By their fruits shall ye know them? We’ve been impressed with the YIMBYs’ willingness to address entitled NIMBY sentiment head on—but their definition of who falls into that is extremely broad, and sometimes quite troubling, as at a recent rally where they shouted down housing advocates of color. Not a good look guys—or a careful analysis of who is the problem either.

An opinion column in The Week reopened a longstanding conversation about equity in metropolitan regions by reminding us that fragmented regions essentially consist of freeloading suburbs hoarding their tax dollars for more-or-less explicitly racist reasons while relying on their core cities for everything from jobs to housing for their own low-wage workers. Correspondent Ryan Cooper echoed David Rusk’s Inside Game/Outside Game when he argued that annexation was the solution. Sadly, while he makes a good case, a startling slip-up in his historical recounting in which he asserts that “as black people moved out of the South and into cities elsewhere in the country in the mid-20th century, they generally congregated in the inner cities” (emphasis added), instead of acknowledging the raft of policies, regulations, and violence that forced that congregation, really detracted from an otherwise strong piece.

What it takes to help families transition when the public housing complex in which they lived is demolished or redeveloped is no mystery. It isn’t easy, either, but many places have been putting in the work to try to do it better. See, for example, Harmony Oaks in New Orleans, or the Hope SF project. But a recent ProPublica article shows that in smaller places that get less attention, like Cairo, Illinois, residents still struggle to get timely information and relocation help.

For those paying attention to the country’s affordability crisis and subsequent displacement, the fact that it extends to local small businesses and commercial space is not a secret. But this piece from Boston’s WBUR highlights an interesting ripple of gentrification in the city: rent prices for commercial spaces are not necessarily lower in non- (or pre-) gentrified neighborhoods, and in some cases, are just as high as spaces in neighborhoods where gentrification is underway. For capital-poor, small business owners seeking space, this means that nowhere is truly affordable, and operating in neighborhoods in or close to home is growing more impossible by the year. Nonprofit assistance can’t address the full scope of need, but subsidy from local government (signaling the same kind of commitment it has to developers) would be a start.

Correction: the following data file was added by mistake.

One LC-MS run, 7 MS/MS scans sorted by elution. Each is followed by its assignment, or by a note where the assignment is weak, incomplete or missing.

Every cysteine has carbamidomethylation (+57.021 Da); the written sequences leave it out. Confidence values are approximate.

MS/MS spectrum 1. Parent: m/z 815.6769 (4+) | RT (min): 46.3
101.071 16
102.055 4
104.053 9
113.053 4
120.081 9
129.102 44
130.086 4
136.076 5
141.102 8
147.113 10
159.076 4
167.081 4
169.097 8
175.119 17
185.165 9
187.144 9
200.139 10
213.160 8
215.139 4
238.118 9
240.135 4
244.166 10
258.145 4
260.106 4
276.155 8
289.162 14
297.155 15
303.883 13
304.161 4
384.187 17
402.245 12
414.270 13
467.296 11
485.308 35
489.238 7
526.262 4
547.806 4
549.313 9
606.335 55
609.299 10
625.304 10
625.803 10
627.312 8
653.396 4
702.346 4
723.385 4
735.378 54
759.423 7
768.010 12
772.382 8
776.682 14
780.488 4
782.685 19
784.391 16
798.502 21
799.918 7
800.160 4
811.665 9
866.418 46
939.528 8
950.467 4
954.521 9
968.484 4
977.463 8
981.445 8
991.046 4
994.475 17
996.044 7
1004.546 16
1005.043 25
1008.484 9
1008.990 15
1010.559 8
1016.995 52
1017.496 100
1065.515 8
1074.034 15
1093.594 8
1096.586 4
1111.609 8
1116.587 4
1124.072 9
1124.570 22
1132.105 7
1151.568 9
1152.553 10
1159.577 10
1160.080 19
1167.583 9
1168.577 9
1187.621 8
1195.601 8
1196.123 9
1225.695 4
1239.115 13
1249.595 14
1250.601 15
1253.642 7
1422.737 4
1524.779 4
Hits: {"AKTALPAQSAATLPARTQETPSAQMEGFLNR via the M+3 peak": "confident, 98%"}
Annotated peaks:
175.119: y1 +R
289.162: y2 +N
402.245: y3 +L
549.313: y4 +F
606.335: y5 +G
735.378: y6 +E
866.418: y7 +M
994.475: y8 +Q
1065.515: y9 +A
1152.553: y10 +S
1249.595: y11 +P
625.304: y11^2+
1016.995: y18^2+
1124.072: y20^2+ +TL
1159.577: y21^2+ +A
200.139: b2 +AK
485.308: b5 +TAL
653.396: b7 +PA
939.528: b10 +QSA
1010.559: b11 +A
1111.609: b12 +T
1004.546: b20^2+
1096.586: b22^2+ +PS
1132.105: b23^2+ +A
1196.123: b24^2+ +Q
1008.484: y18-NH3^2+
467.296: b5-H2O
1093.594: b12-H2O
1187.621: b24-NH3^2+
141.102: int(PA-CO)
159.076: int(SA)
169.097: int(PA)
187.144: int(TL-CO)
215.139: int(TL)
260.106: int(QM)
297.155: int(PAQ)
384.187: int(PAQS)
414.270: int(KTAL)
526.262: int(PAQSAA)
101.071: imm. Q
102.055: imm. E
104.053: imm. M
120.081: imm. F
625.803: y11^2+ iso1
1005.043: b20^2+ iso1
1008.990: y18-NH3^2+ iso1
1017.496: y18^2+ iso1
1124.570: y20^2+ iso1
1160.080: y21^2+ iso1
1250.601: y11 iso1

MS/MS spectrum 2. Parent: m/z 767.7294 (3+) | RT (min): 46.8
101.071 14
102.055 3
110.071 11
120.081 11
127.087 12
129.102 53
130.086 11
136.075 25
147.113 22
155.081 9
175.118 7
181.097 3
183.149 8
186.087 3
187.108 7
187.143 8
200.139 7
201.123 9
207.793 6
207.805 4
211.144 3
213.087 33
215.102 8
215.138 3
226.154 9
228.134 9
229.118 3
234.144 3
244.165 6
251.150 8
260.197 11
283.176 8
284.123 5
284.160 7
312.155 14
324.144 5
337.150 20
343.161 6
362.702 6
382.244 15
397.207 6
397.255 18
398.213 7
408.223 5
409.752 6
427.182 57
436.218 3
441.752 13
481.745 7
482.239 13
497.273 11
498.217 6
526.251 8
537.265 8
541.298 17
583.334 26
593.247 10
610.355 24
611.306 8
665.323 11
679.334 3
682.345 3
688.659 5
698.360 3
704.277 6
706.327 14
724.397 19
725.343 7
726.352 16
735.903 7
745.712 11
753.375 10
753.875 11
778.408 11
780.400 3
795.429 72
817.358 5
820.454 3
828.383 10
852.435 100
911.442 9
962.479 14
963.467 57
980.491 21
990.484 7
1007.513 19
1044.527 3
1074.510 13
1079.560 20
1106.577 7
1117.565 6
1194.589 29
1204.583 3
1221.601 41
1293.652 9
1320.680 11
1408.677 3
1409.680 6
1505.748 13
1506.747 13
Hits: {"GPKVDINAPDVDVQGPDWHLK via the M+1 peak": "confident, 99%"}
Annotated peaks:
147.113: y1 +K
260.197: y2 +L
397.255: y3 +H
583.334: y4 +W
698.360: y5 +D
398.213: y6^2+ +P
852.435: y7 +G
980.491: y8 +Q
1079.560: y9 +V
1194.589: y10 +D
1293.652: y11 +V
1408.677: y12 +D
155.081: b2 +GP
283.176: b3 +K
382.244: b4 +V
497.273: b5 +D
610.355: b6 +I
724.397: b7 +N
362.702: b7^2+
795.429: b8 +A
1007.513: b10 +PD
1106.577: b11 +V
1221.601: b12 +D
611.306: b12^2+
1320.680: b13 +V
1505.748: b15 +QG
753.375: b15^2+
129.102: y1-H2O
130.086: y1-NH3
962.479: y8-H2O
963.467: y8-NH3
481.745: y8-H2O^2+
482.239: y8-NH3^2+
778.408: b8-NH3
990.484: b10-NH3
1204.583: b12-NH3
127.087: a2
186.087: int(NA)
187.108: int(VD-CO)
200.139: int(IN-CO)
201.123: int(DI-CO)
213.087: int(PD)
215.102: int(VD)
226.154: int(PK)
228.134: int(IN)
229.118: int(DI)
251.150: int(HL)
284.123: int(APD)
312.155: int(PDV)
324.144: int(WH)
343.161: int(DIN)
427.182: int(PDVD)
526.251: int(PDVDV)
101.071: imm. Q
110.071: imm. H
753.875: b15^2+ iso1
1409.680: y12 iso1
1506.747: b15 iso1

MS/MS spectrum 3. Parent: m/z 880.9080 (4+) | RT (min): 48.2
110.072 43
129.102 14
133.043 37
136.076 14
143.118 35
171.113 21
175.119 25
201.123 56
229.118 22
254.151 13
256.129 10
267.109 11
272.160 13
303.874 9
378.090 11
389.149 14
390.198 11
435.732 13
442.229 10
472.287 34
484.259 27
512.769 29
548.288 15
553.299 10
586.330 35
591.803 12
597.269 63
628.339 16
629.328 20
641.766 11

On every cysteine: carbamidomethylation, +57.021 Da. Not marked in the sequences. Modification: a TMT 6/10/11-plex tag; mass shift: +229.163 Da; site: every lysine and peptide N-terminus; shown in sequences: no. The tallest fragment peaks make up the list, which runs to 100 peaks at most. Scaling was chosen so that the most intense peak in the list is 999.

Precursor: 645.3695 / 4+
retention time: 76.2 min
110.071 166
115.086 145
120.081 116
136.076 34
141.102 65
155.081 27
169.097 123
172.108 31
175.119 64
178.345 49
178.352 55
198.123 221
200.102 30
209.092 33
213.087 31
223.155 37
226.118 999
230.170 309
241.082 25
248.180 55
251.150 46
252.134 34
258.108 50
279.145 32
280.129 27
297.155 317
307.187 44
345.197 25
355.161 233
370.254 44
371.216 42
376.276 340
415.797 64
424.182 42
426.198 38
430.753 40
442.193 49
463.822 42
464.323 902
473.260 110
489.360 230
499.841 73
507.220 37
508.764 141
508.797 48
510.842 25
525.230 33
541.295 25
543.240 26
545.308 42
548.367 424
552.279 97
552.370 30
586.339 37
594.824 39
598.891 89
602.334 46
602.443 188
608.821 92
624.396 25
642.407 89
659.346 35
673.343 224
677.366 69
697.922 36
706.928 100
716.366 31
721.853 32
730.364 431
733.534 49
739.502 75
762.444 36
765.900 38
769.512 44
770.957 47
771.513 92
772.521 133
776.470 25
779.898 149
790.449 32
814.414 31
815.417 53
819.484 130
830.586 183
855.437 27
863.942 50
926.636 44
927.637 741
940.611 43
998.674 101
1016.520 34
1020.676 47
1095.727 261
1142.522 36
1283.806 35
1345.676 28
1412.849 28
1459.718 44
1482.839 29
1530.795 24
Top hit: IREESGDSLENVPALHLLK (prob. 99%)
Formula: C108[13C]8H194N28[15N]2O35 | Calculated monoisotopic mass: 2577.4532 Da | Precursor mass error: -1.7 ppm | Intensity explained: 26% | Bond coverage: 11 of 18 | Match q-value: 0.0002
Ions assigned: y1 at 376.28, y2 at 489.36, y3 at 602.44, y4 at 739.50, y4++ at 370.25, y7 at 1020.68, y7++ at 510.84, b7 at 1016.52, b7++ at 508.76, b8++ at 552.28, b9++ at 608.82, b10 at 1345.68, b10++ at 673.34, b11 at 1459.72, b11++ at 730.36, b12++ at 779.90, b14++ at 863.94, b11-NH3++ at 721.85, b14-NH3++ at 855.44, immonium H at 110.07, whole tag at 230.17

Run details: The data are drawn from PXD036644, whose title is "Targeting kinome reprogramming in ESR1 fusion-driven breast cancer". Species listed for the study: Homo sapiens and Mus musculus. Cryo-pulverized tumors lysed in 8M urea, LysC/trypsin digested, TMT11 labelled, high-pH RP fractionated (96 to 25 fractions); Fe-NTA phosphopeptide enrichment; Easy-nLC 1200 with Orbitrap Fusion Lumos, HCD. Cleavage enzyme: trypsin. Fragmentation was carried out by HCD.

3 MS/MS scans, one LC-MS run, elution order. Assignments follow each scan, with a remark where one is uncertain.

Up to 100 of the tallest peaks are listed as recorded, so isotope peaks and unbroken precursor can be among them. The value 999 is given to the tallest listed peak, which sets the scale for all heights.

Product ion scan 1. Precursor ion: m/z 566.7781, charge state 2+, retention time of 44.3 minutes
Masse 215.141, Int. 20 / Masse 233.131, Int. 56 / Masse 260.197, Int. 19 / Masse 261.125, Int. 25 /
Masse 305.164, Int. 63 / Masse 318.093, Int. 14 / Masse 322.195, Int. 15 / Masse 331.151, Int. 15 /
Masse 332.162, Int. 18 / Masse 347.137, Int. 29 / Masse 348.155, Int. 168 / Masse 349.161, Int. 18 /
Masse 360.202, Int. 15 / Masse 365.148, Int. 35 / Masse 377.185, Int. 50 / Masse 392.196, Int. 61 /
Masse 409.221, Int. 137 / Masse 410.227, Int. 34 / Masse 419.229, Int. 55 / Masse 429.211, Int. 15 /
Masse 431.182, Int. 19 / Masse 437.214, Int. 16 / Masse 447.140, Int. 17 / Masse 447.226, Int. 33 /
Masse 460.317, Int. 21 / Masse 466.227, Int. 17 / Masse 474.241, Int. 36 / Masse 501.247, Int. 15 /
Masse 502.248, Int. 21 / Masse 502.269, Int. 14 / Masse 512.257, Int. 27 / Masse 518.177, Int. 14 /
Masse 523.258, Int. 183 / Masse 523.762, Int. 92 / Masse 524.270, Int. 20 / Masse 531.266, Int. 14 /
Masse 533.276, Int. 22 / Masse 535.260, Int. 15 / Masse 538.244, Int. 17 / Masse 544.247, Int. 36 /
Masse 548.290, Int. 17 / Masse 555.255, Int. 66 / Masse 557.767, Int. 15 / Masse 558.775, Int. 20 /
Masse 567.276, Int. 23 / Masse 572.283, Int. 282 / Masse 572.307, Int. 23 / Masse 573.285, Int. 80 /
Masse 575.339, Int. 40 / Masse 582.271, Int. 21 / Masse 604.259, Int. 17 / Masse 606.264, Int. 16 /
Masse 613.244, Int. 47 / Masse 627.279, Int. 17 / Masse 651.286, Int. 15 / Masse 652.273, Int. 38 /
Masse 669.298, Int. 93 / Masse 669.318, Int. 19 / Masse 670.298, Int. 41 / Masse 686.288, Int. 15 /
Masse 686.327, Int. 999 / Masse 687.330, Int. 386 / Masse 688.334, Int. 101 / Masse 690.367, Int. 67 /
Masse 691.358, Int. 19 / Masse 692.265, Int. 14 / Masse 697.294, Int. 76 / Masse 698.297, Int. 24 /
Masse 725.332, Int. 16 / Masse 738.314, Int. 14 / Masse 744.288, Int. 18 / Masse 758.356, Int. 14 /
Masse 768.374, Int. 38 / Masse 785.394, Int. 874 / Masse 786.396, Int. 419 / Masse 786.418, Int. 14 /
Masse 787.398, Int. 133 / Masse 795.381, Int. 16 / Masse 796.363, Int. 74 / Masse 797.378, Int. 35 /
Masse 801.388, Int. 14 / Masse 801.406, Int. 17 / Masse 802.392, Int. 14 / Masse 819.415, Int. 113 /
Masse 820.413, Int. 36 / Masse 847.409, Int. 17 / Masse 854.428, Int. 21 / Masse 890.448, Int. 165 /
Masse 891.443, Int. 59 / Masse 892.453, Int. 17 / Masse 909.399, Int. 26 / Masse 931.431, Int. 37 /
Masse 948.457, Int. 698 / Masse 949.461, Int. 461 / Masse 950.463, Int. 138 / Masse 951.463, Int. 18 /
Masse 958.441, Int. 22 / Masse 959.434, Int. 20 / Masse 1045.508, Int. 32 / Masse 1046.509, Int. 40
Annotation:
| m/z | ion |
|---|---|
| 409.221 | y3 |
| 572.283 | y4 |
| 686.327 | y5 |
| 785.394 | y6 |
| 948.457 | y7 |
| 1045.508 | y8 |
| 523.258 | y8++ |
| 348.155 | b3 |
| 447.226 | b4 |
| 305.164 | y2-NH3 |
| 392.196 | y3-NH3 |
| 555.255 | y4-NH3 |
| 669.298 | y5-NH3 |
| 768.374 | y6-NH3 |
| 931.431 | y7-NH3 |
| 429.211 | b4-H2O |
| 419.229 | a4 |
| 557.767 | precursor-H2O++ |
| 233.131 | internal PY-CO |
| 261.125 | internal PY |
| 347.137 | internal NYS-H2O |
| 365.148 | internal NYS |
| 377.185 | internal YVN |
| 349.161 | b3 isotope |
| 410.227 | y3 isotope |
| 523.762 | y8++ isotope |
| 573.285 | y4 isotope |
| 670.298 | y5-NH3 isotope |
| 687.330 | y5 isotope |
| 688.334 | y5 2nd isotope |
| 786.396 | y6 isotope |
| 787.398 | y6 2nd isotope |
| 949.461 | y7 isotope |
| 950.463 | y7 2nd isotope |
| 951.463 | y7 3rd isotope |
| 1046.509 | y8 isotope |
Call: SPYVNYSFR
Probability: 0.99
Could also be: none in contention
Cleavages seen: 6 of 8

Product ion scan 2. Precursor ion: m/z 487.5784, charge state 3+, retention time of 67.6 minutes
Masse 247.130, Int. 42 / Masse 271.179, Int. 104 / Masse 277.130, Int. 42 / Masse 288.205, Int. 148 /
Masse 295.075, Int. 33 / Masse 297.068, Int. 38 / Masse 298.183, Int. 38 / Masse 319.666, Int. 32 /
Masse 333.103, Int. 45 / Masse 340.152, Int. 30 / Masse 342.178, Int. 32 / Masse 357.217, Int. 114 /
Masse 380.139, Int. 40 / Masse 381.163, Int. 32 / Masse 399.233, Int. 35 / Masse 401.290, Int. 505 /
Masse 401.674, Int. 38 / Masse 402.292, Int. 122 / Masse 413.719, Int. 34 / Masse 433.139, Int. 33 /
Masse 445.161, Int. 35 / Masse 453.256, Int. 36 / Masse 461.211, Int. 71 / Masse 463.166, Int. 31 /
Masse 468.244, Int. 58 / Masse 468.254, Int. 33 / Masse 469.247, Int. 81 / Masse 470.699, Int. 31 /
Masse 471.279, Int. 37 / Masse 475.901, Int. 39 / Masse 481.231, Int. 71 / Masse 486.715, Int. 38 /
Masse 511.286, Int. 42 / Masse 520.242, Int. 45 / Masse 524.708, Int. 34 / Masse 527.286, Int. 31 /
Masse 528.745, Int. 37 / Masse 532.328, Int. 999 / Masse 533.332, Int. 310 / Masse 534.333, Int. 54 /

An ad for Shelterforce’s upcoming webinar, “How to Build a YIMBY/Tenant Activist Bridge.” The Feb. 7 event features six speakers and will be moderated by Shelby King. Register today.

There’s no doubt about it—we’re in the middle of another housing crisis. A newly released nationwide database called Eviction Lab is helping us get a clearer look at this critical situation. Led by Evicted author Matthew Desmond and his team at Princeton University, the project—the first-ever dataset of evictions in America—examines more than 80 million eviction records dating back to 2000. Daily, more than 6,300 Americans are evicted each day, which nearly four evictions filed every minute. We’re still combing through the data. There’s lots to review here.

As we’ve noted here, the past several months have been rough for New York City’s public housing authority. After a spate of stories about falsified lead certification records, widespread heat outages, and mold issues, the authority’s chair, Shola Olatoye, has resigned. Shelterforce was an early fan of Olatoye and her vision (SFLINK) for public housing, and are sorry this story’s chapter in the nation’s largest public housing authority has ended this way. Over her four-year tenure, Olatoye began such programs as NextGen NYCHA and the rental assistance demonstration initiative called PACT.